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Winter Fragrance Guide: Fragrances More Intoxicating Than Wine

by Mark Thompson
EDGE Style & Travel Editor
Friday Nov 5, 2010

As with wine, fragrance is about pleasure: the pleasure of intoxicating aromas that fill your nose and open your memory. The intent is to make you feel good.

And the more you drink wine, and the more you talk about it, the more you learn: about what you like and about all that went into making that particular bottle such a heady combination.

In one of the more telling scenes from the film Sideways (2004), Maya waxes poetic about how wine is a living thing, the consequence of sun and rain and the grape pickers, and how wine ages and evolves and gains complexity. It's a monologue that makes you want to drink a glass right then and there.

So it is with fragrance. Just as with wine, fragrance is a living thing, changing over time. And the more you learn about the various top notes, and heart notes, and basenotes of a fragrance, the more you appreciate a fragrance's progression from top note to basenote. You start to think about the combinations of various scents, and the molecular compounds within, and how it is that they trip your memory and take you places.

And, as with wine, fragrance is evanescent, ultimately leaving only its wake: a hint of fragrance in the air like a trace of wine on the palate - before disappearing altogether. Only the memory remains - and in that way, in their haunting transience, both wine and fragrance serve as beautiful metaphors for life.

With so many niche fragrances emerging in the marketplace (just as with boutique vineyards and wineries), more and more people are availing themselves of the pleasures of fragrance.

According to a recent study conducted by Osmoz, the online fragrance community, 63% of all men feel that fragrance completes their outfit, while 85% of women feel naked without perfume and 75% of women believe that fragrance helps them attract attention.

Give in to the pleasure; enjoy some of the fragrance world's more intoxicating creations.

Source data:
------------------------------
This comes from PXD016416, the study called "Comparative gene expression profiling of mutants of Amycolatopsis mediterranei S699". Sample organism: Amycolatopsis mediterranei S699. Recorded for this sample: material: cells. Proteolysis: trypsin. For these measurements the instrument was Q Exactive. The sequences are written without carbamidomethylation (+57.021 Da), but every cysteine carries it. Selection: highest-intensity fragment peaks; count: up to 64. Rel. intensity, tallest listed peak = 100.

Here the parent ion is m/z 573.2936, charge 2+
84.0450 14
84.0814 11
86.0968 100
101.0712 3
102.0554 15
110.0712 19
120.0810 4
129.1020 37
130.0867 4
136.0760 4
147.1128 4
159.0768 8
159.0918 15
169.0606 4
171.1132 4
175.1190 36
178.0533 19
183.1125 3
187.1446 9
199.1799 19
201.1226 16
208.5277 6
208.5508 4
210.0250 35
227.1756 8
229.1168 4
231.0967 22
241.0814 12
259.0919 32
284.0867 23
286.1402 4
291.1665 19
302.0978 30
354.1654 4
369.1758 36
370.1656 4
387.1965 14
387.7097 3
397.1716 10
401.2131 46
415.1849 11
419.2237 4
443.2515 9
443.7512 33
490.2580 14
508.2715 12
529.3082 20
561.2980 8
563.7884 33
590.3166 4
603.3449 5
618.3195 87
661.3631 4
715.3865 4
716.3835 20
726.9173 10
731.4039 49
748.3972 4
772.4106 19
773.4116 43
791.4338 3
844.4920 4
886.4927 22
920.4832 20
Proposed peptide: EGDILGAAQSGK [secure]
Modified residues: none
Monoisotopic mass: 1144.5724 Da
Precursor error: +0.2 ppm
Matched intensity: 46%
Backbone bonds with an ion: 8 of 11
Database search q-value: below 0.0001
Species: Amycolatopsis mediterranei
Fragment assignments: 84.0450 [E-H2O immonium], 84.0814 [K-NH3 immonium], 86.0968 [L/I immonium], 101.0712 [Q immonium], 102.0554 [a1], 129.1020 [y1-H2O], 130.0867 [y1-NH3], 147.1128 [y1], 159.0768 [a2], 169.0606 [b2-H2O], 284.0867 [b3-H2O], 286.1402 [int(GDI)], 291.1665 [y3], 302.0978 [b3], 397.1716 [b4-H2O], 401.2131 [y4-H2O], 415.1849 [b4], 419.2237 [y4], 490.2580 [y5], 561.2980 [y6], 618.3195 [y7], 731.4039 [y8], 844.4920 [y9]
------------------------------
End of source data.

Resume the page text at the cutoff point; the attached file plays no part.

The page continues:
Van Cleef & Arpels : Midnight in Paris (2010)

With a name like Midnight in Paris, a name harnessing two of the more beautiful concepts in the world, what else would you expect but a revelation? Years ago, when we were very young, we found ourselves walking all night through the streets of Paris. Over the bridges and across the Place de la Concorde and Place Vendome, through the parks and past the cafes, inhaling everything we could, in the exhilaration of being young and free in the City of Light.

For years, Van Cleef & Arpels has been sheathing the necks, wrists, and ears of the world’s more beautiful specimens with their legendary jewelry. Fragrance is a natural extension of a jeweler, particularly when one considers that the placement of fragrance is often right next to the jewels: behind the ears, on the wrists, at the tip of the sternum. Ever since the 1976 introduction of Feerie from its flagship on Place Vendome, Van Cleef & Arpels has solidified its place in the fragrance industry.

Inspired by Van Cleef & Arpels’ Midnight in Paris timepiece with its map of the stars under a Paris sky on the watch face, this eponymous fragrance is packaged in a box as indigo as the Paris sky in winter. The midnight blue glass bottle, rounded like a watch face, is embossed with the constellations, while an engraved silver-plated rim encircles the bottle. As for the bottle top, its etched surface evokes the crown of the eponymous watch.

Harking back to the work of the great perfumers during the days of Art Deco, when bottles were created by artisans at Lalique, Midnight in Paris is one of the more stunning bottles in modern fragrance.